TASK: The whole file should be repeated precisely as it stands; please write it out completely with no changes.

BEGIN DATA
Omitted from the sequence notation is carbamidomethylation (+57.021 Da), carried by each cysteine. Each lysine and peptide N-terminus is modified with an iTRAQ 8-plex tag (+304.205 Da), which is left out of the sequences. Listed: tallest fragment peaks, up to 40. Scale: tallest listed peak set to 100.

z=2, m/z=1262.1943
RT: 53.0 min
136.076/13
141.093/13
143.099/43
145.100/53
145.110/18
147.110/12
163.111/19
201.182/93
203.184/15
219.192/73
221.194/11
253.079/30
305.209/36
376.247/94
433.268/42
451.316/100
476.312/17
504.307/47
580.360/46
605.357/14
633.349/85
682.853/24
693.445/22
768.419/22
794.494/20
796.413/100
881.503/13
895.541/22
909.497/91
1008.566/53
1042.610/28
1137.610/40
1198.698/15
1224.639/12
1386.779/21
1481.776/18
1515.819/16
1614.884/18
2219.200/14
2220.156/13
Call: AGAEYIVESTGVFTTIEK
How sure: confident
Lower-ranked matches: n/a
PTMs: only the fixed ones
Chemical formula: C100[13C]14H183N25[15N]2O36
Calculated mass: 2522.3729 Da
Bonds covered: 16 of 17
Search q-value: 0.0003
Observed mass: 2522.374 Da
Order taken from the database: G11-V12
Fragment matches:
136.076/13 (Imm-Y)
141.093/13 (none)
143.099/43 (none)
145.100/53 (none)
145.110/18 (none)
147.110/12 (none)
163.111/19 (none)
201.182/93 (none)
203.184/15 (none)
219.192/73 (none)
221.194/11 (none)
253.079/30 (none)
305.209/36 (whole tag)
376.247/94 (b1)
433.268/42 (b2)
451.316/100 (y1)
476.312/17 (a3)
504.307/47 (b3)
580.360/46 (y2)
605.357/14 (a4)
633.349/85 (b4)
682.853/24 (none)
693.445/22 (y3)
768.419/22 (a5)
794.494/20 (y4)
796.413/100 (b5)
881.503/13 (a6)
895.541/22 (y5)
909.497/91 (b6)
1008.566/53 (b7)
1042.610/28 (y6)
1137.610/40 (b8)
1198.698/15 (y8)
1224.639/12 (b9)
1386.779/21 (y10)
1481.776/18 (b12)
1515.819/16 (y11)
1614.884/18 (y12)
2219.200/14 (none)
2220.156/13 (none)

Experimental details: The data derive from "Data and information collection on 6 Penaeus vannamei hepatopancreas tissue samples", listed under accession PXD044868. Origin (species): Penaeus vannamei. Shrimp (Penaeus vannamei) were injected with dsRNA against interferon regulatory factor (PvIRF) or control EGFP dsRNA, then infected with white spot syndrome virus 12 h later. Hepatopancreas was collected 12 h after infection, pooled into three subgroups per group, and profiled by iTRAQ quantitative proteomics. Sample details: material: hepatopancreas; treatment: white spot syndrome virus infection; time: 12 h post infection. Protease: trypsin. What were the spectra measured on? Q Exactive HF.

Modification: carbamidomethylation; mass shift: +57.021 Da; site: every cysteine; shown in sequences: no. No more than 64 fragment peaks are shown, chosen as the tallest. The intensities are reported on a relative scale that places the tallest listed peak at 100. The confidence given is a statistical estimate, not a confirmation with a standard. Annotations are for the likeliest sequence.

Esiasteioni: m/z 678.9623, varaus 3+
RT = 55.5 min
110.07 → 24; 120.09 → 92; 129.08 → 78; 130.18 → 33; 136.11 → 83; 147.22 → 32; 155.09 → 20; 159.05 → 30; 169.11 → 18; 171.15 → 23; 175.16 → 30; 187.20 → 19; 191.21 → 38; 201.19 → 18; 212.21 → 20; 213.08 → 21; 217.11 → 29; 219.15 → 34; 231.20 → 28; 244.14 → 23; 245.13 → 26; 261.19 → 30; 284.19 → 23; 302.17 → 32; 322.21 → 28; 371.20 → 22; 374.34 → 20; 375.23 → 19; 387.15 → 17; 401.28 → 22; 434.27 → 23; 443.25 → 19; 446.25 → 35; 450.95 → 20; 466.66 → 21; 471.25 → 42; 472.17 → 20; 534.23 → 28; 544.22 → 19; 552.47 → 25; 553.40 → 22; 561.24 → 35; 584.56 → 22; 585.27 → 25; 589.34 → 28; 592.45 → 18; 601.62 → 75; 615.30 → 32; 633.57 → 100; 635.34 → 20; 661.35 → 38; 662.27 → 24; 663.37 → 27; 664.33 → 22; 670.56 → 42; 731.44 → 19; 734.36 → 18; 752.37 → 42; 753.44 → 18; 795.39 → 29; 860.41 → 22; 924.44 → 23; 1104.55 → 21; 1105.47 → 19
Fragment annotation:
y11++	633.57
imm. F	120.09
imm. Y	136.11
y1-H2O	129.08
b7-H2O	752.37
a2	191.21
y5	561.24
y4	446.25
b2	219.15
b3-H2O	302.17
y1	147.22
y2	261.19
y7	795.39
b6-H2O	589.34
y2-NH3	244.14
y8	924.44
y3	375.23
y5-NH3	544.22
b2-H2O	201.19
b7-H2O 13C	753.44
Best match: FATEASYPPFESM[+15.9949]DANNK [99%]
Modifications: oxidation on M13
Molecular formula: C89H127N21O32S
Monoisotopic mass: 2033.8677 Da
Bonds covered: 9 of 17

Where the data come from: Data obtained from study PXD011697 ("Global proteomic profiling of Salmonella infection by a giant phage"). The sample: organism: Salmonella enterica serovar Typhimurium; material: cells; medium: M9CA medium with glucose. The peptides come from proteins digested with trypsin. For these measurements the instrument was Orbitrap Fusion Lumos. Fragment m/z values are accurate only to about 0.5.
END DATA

Omitted from the sequence notation is carbamidomethylation (+57.021 Da), carried by each cysteine. Each lysine and peptide N-terminus is modified with an iTRAQ 8-plex tag (+304.205 Da), which is left out of the sequences. Listed: tallest fragment peaks, up to 40. Scale: tallest listed peak set to 100.

z=2, m/z=1262.1943
RT: 53.0 min
136.076/13
141.093/13
143.099/43
145.100/53
145.110/18
147.110/12
163.111/19
201.182/93
203.184/15
219.192/73
221.194/11
253.079/30
305.209/36
376.247/94
433.268/42
451.316/100
476.312/17
504.307/47
580.360/46
605.357/14
633.349/85
682.853/24
693.445/22
768.419/22
794.494/20
796.413/100
881.503/13
895.541/22
909.497/91
1008.566/53
1042.610/28
1137.610/40
1198.698/15
1224.639/12
1386.779/21
1481.776/18
1515.819/16
1614.884/18
2219.200/14
2220.156/13
Call: AGAEYIVESTGVFTTIEK
How sure: confident
Lower-ranked matches: n/a
PTMs: only the fixed ones
Chemical formula: C100[13C]14H183N25[15N]2O36
Calculated mass: 2522.3729 Da
Bonds covered: 16 of 17
Search q-value: 0.0003
Observed mass: 2522.374 Da
Order taken from the database: G11-V12
Fragment matches:
136.076/13 (Imm-Y)
141.093/13 (none)
143.099/43 (none)
145.100/53 (none)
145.110/18 (none)
147.110/12 (none)
163.111/19 (none)
201.182/93 (none)
203.184/15 (none)
219.192/73 (none)
221.194/11 (none)
253.079/30 (none)
305.209/36 (whole tag)
376.247/94 (b1)
433.268/42 (b2)
451.316/100 (y1)
476.312/17 (a3)
504.307/47 (b3)
580.360/46 (y2)
605.357/14 (a4)
633.349/85 (b4)
682.853/24 (none)
693.445/22 (y3)
768.419/22 (a5)
794.494/20 (y4)
796.413/100 (b5)
881.503/13 (a6)
895.541/22 (y5)
909.497/91 (b6)
1008.566/53 (b7)
1042.610/28 (y6)
1137.610/40 (b8)
1198.698/15 (y8)
1224.639/12 (b9)
1386.779/21 (y10)
1481.776/18 (b12)
1515.819/16 (y11)
1614.884/18 (y12)
2219.200/14 (none)
2220.156/13 (none)

Experimental details: The data derive from "Data and information collection on 6 Penaeus vannamei hepatopancreas tissue samples", listed under accession PXD044868. Origin (species): Penaeus vannamei. Shrimp (Penaeus vannamei) were injected with dsRNA against interferon regulatory factor (PvIRF) or control EGFP dsRNA, then infected with white spot syndrome virus 12 h later. Hepatopancreas was collected 12 h after infection, pooled into three subgroups per group, and profiled by iTRAQ quantitative proteomics. Sample details: material: hepatopancreas; treatment: white spot syndrome virus infection; time: 12 h post infection. Protease: trypsin. What were the spectra measured on? Q Exactive HF.

Modification: carbamidomethylation; mass shift: +57.021 Da; site: every cysteine; shown in sequences: no. No more than 64 fragment peaks are shown, chosen as the tallest. The intensities are reported on a relative scale that places the tallest listed peak at 100. The confidence given is a statistical estimate, not a confirmation with a standard. Annotations are for the likeliest sequence.

Esiasteioni: m/z 678.9623, varaus 3+
RT = 55.5 min
110.07 → 24; 120.09 → 92; 129.08 → 78; 130.18 → 33; 136.11 → 83; 147.22 → 32; 155.09 → 20; 159.05 → 30; 169.11 → 18; 171.15 → 23; 175.16 → 30; 187.20 → 19; 191.21 → 38; 201.19 → 18; 212.21 → 20; 213.08 → 21; 217.11 → 29; 219.15 → 34; 231.20 → 28; 244.14 → 23; 245.13 → 26; 261.19 → 30; 284.19 → 23; 302.17 → 32; 322.21 → 28; 371.20 → 22; 374.34 → 20; 375.23 → 19; 387.15 → 17; 401.28 → 22; 434.27 → 23; 443.25 → 19; 446.25 → 35; 450.95 → 20; 466.66 → 21; 471.25 → 42; 472.17 → 20; 534.23 → 28; 544.22 → 19; 552.47 → 25; 553.40 → 22; 561.24 → 35; 584.56 → 22; 585.27 → 25; 589.34 → 28; 592.45 → 18; 601.62 → 75; 615.30 → 32; 633.57 → 100; 635.34 → 20; 661.35 → 38; 662.27 → 24; 663.37 → 27; 664.33 → 22; 670.56 → 42; 731.44 → 19; 734.36 → 18; 752.37 → 42; 753.44 → 18; 795.39 → 29; 860.41 → 22; 924.44 → 23; 1104.55 → 21; 1105.47 → 19
Fragment annotation:
y11++	633.57
imm. F	120.09
imm. Y	136.11
y1-H2O	129.08
b7-H2O	752.37
a2	191.21
y5	561.24
y4	446.25
b2	219.15
b3-H2O	302.17
y1	147.22
y2	261.19
y7	795.39
b6-H2O	589.34
y2-NH3	244.14
y8	924.44
y3	375.23
y5-NH3	544.22
b2-H2O	201.19
b7-H2O 13C	753.44
Best match: FATEASYPPFESM[+15.9949]DANNK [99%]
Modifications: oxidation on M13
Molecular formula: C89H127N21O32S
Monoisotopic mass: 2033.8677 Da
Bonds covered: 9 of 17

Where the data come from: Data obtained from study PXD011697 ("Global proteomic profiling of Salmonella infection by a giant phage"). The sample: organism: Salmonella enterica serovar Typhimurium; material: cells; medium: M9CA medium with glucose. The peptides come from proteins digested with trypsin. For these measurements the instrument was Orbitrap Fusion Lumos. Fragment m/z values are accurate only to about 0.5.